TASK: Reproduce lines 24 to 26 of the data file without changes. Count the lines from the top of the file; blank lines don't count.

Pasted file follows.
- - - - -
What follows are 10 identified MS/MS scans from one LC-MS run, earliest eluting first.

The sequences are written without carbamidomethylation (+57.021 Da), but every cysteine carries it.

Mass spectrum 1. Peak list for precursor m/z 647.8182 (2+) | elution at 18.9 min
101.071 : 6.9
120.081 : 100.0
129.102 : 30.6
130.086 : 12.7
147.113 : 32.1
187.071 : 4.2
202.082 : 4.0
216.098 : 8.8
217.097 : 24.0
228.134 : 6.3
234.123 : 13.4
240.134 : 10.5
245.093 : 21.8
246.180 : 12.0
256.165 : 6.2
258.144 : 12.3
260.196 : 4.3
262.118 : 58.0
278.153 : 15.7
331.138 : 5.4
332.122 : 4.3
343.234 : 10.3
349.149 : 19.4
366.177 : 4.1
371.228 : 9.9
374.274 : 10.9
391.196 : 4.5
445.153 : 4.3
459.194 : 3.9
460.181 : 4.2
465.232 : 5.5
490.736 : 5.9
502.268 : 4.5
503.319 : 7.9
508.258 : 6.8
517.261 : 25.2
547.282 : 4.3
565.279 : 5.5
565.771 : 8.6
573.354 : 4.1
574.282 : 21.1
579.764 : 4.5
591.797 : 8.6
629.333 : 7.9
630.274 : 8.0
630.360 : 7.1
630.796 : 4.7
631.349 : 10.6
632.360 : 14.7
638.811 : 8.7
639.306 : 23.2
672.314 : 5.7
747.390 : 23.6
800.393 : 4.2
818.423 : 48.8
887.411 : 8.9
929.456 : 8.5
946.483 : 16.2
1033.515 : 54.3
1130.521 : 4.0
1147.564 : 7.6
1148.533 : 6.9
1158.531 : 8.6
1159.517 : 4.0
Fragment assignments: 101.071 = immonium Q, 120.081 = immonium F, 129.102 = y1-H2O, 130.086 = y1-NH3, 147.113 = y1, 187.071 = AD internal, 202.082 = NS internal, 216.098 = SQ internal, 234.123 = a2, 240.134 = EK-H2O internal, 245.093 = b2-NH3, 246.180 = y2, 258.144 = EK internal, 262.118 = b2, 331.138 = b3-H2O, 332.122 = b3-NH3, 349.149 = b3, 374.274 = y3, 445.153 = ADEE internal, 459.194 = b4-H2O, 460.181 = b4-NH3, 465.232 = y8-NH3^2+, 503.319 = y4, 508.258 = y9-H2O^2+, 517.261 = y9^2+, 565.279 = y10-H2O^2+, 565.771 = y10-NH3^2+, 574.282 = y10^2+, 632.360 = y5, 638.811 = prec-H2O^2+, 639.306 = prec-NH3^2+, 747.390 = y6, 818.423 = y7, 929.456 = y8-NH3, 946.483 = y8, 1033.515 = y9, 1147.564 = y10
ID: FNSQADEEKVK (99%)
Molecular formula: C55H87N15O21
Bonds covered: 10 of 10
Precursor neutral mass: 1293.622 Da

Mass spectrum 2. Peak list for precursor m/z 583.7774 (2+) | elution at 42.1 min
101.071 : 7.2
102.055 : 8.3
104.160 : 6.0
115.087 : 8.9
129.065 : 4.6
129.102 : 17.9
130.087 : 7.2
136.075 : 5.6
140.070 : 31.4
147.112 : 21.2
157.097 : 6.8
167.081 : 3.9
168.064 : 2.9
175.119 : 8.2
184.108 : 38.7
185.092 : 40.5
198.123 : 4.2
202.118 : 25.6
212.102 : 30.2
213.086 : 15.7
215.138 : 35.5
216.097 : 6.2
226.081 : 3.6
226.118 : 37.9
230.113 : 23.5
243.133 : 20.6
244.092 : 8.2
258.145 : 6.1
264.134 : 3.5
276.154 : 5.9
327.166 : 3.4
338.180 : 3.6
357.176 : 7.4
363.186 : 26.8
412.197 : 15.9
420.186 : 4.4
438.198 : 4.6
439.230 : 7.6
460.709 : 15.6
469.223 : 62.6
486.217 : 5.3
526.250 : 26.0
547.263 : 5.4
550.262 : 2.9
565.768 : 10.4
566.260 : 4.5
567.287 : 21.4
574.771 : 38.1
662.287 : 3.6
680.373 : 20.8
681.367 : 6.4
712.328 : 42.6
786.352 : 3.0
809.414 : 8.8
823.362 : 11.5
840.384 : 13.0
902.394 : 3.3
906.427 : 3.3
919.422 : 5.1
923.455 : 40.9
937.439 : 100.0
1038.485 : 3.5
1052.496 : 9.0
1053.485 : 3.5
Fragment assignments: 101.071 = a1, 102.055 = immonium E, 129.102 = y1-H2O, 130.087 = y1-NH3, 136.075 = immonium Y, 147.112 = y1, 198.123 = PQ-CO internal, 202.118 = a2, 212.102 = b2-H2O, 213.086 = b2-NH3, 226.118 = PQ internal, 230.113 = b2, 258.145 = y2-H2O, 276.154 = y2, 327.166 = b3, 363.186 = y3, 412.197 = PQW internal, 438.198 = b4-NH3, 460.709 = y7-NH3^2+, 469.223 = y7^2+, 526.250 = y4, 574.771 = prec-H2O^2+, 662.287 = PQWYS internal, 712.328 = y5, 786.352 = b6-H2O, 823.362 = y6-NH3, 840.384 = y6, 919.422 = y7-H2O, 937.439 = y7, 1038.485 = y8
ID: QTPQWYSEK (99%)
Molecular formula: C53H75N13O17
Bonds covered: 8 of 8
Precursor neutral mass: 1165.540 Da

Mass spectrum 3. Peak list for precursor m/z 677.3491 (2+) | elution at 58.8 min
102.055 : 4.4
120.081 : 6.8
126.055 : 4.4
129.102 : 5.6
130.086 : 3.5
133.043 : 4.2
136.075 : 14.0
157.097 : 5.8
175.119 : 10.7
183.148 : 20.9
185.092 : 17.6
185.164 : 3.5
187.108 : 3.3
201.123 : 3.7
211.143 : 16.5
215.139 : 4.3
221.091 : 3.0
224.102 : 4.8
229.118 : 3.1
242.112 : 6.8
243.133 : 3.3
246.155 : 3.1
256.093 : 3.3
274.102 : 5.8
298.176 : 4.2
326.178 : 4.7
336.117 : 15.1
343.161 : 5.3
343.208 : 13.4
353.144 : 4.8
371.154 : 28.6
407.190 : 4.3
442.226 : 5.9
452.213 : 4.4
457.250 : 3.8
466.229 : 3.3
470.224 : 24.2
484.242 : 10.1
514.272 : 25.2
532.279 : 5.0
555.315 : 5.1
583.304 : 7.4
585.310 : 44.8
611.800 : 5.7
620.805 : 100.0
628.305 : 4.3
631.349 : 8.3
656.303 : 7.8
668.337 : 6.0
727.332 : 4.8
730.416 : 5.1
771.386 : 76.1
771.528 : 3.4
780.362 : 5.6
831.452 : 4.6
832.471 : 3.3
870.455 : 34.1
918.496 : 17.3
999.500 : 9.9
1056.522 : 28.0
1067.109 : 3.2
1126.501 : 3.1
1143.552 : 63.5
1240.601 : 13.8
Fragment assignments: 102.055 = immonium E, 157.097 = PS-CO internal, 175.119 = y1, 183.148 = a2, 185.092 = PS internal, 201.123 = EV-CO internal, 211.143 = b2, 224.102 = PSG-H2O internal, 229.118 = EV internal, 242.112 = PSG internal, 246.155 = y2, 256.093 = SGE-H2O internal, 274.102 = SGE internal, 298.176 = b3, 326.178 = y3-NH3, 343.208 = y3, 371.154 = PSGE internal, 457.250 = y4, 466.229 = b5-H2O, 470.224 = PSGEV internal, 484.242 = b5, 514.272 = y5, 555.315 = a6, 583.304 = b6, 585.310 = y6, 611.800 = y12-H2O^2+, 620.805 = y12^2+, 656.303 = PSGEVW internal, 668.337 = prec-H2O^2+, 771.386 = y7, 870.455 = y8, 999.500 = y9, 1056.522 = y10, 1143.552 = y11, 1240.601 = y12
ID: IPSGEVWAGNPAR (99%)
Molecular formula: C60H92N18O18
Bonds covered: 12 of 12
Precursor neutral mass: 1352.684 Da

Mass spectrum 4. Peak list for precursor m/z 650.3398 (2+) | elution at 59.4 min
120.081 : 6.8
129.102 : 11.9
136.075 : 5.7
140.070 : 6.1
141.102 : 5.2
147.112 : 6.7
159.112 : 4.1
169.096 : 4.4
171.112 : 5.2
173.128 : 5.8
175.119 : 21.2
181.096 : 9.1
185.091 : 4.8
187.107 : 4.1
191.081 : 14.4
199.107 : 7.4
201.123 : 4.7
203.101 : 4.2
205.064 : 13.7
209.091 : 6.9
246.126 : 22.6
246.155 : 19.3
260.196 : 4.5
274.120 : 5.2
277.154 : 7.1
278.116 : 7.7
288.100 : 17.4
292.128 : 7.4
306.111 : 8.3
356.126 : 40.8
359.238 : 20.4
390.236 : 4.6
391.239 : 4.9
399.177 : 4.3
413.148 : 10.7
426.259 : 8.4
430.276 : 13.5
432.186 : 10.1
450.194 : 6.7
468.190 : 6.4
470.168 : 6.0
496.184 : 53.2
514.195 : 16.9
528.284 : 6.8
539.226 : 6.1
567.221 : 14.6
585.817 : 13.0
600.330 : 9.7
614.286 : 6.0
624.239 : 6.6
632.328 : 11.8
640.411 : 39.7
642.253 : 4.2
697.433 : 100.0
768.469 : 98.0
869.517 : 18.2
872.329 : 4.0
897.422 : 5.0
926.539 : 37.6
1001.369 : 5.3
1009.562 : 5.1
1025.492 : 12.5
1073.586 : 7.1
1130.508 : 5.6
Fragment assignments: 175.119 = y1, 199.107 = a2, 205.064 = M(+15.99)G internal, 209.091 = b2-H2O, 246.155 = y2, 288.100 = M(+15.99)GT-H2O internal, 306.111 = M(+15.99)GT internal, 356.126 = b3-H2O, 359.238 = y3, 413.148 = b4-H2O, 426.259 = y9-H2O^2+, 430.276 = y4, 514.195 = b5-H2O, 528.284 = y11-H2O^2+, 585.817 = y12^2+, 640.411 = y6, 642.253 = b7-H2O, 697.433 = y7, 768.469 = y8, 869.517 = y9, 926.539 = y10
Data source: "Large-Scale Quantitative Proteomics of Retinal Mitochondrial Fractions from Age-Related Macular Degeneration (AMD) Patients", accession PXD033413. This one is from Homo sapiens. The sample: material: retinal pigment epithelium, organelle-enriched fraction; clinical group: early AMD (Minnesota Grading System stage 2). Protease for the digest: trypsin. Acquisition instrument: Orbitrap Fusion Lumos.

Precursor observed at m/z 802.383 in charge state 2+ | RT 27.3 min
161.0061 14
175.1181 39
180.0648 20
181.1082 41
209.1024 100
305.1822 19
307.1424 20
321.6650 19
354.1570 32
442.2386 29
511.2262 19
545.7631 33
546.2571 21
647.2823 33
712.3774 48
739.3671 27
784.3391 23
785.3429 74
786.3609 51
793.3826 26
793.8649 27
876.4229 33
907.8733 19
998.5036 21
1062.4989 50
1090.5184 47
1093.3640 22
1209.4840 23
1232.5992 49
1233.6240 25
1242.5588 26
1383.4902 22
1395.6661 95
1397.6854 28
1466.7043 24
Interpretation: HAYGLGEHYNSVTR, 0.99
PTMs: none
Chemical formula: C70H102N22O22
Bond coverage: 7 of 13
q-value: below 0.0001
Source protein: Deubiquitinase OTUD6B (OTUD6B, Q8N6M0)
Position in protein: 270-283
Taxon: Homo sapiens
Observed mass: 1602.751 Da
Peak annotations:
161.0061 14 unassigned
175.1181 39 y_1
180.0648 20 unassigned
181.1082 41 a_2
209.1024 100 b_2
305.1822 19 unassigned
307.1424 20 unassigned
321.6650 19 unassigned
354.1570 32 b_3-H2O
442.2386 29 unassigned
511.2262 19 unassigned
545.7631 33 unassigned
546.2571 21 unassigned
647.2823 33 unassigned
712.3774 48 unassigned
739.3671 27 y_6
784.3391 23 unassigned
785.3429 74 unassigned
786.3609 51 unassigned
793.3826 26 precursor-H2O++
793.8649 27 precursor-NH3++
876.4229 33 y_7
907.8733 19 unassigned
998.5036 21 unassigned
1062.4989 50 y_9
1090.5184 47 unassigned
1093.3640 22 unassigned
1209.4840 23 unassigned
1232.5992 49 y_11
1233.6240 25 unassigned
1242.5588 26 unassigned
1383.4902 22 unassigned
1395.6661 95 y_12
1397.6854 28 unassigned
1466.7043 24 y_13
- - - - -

332.122 : 4.3
343.234 : 10.3
349.149 : 19.4